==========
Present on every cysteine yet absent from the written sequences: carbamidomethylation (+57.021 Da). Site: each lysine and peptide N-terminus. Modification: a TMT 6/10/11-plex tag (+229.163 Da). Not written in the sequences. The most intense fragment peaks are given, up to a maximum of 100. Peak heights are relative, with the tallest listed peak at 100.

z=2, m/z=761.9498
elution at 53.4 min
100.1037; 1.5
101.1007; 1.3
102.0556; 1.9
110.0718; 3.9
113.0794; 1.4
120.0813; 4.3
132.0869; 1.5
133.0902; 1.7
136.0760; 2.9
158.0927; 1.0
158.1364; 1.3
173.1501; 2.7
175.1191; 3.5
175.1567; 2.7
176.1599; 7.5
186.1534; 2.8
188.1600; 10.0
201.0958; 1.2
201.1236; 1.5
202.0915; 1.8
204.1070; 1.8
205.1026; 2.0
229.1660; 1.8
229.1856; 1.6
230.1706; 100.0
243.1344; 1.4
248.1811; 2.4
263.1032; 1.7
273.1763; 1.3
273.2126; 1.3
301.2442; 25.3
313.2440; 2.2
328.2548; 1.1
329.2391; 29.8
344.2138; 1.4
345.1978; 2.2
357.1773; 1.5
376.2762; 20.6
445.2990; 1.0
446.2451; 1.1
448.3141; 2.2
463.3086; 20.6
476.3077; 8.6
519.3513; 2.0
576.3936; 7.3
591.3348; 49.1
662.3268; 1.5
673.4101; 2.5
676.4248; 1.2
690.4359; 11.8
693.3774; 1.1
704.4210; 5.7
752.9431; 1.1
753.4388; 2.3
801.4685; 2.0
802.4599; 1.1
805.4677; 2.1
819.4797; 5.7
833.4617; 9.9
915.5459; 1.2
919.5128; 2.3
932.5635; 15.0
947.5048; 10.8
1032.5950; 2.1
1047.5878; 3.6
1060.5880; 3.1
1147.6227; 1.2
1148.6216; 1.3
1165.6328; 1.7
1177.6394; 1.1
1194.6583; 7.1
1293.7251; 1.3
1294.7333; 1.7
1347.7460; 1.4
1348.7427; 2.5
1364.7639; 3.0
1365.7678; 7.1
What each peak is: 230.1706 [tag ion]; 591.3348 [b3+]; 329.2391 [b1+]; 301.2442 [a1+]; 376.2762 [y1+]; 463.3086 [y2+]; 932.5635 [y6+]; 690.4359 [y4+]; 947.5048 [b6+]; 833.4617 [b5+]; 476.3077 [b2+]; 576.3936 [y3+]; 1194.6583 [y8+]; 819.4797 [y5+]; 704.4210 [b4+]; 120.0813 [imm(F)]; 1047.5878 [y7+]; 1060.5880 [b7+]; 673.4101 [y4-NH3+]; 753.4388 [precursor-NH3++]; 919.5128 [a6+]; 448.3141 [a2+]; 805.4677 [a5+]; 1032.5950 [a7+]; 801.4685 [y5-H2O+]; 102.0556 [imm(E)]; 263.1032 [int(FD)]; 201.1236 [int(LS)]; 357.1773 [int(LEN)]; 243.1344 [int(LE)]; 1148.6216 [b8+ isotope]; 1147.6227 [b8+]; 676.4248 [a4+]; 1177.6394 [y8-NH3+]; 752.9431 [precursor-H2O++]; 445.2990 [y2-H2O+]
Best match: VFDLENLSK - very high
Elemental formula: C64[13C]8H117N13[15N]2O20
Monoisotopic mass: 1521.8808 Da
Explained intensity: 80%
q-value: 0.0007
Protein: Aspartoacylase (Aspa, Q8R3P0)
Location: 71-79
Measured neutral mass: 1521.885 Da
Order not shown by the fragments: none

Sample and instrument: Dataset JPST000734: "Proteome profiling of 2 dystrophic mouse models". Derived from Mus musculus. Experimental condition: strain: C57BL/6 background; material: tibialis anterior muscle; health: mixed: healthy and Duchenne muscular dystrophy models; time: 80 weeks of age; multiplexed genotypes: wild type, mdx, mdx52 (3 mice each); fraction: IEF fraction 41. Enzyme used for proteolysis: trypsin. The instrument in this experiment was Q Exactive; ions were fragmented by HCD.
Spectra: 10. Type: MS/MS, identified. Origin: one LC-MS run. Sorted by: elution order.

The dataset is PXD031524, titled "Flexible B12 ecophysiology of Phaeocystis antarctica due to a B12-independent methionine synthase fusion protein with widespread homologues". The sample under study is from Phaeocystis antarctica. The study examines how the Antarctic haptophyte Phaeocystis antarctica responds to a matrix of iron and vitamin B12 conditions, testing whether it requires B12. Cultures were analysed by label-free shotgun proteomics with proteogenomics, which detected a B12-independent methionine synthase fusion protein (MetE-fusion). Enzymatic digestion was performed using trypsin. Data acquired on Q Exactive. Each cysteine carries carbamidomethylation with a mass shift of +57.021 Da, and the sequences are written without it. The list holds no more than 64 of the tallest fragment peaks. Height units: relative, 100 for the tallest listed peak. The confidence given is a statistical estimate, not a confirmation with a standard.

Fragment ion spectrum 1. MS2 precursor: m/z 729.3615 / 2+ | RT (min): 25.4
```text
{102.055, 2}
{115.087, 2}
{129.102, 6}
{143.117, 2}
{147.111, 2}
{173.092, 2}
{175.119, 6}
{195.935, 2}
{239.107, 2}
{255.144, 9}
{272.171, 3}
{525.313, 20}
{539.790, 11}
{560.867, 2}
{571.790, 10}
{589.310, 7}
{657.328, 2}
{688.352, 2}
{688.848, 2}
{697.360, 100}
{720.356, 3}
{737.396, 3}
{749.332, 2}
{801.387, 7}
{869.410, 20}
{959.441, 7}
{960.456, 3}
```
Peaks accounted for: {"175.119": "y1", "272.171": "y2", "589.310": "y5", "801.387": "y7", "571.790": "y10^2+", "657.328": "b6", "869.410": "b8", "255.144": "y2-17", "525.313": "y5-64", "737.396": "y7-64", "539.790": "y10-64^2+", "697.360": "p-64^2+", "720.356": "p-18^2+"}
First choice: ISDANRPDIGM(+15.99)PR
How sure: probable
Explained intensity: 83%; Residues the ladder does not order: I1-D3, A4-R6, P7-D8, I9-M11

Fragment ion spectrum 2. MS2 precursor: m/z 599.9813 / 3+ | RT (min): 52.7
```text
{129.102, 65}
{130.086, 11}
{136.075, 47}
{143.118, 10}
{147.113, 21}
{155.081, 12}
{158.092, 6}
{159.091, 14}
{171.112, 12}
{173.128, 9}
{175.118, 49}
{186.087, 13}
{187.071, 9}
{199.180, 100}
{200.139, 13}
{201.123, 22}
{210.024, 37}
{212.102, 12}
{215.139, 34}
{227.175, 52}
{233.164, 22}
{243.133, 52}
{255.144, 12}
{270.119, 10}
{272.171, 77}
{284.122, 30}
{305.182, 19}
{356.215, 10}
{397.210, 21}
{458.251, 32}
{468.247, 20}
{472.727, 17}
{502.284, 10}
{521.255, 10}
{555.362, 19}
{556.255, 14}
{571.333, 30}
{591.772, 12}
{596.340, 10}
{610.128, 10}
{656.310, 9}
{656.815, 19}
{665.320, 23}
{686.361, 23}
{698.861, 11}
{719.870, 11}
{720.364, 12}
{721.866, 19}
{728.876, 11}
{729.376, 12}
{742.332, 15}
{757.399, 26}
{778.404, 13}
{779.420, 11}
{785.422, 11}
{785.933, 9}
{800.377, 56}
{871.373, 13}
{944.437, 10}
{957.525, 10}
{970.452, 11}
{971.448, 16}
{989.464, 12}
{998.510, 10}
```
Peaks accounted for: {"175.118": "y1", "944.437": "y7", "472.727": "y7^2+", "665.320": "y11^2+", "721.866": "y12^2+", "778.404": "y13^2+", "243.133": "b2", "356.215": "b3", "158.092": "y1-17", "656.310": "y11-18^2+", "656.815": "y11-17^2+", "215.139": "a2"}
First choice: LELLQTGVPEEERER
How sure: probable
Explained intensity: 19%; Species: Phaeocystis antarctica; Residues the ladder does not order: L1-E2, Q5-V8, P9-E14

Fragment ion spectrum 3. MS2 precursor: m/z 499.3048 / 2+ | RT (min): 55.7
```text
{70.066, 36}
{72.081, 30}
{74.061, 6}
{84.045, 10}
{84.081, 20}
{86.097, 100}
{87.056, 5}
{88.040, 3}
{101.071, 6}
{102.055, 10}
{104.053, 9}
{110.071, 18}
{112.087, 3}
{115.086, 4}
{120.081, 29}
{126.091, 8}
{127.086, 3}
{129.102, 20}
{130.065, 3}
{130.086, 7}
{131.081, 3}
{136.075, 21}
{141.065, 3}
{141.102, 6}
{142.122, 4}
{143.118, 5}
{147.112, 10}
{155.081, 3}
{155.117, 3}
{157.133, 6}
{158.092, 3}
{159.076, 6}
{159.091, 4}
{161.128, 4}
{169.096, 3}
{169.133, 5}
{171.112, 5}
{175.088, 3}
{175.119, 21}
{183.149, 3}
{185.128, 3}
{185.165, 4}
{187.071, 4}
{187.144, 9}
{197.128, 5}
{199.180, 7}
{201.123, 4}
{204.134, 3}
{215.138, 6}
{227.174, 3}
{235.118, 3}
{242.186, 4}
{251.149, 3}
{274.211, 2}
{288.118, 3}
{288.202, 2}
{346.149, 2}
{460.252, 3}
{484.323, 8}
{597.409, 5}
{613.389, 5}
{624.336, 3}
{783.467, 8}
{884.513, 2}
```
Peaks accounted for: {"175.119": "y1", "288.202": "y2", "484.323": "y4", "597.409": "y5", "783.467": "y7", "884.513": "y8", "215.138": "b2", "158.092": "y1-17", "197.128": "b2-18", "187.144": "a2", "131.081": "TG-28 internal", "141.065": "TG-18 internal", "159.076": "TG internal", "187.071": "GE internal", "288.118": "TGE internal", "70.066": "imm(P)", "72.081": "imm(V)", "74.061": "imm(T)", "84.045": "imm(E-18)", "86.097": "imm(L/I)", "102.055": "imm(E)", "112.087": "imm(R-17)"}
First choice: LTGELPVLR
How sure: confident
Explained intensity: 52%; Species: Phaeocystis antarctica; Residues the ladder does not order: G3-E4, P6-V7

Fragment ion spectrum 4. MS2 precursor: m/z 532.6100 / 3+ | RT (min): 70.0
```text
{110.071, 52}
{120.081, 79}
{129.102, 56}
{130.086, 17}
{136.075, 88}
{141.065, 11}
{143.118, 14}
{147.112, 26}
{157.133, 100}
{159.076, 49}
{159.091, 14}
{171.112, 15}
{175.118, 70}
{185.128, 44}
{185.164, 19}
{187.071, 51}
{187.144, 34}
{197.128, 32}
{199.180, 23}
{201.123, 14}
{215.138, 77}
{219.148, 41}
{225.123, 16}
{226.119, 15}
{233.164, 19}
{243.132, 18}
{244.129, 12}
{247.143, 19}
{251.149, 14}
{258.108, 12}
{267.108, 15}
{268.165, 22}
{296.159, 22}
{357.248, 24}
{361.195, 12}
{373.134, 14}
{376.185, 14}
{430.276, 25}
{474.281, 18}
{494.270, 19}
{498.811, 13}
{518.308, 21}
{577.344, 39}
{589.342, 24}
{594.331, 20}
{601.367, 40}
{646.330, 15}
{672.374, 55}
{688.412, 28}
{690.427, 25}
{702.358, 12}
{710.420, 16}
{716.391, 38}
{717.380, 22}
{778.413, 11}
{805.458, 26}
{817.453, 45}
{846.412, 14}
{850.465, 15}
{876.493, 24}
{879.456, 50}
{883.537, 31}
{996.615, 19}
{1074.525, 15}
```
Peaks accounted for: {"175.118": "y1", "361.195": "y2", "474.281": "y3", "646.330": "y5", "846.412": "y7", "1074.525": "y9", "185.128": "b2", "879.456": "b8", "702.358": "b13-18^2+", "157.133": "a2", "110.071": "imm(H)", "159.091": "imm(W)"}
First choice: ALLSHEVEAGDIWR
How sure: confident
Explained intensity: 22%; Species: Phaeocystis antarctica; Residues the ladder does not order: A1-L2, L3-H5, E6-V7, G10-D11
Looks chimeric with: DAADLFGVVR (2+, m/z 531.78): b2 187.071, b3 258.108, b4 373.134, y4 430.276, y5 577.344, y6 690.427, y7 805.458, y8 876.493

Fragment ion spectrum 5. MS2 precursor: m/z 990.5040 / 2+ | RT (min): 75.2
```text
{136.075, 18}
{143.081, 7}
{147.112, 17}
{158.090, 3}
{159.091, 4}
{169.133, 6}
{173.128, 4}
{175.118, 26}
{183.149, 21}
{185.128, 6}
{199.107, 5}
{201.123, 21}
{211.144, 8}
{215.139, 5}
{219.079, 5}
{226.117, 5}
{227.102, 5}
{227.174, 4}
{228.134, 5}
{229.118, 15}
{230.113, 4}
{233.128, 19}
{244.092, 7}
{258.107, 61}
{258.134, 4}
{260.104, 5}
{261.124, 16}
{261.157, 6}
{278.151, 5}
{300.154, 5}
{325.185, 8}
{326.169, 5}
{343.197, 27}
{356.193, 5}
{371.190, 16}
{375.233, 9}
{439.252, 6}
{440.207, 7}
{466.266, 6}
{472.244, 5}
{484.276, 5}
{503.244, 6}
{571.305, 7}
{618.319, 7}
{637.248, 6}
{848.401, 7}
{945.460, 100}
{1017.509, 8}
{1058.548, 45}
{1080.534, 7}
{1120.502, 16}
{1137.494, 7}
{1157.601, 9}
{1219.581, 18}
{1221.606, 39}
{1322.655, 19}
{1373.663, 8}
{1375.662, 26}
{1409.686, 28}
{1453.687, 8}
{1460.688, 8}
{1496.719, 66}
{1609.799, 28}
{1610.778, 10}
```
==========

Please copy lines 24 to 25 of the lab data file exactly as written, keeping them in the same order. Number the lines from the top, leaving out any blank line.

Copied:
204.1070; 1.8
205.1026; 2.0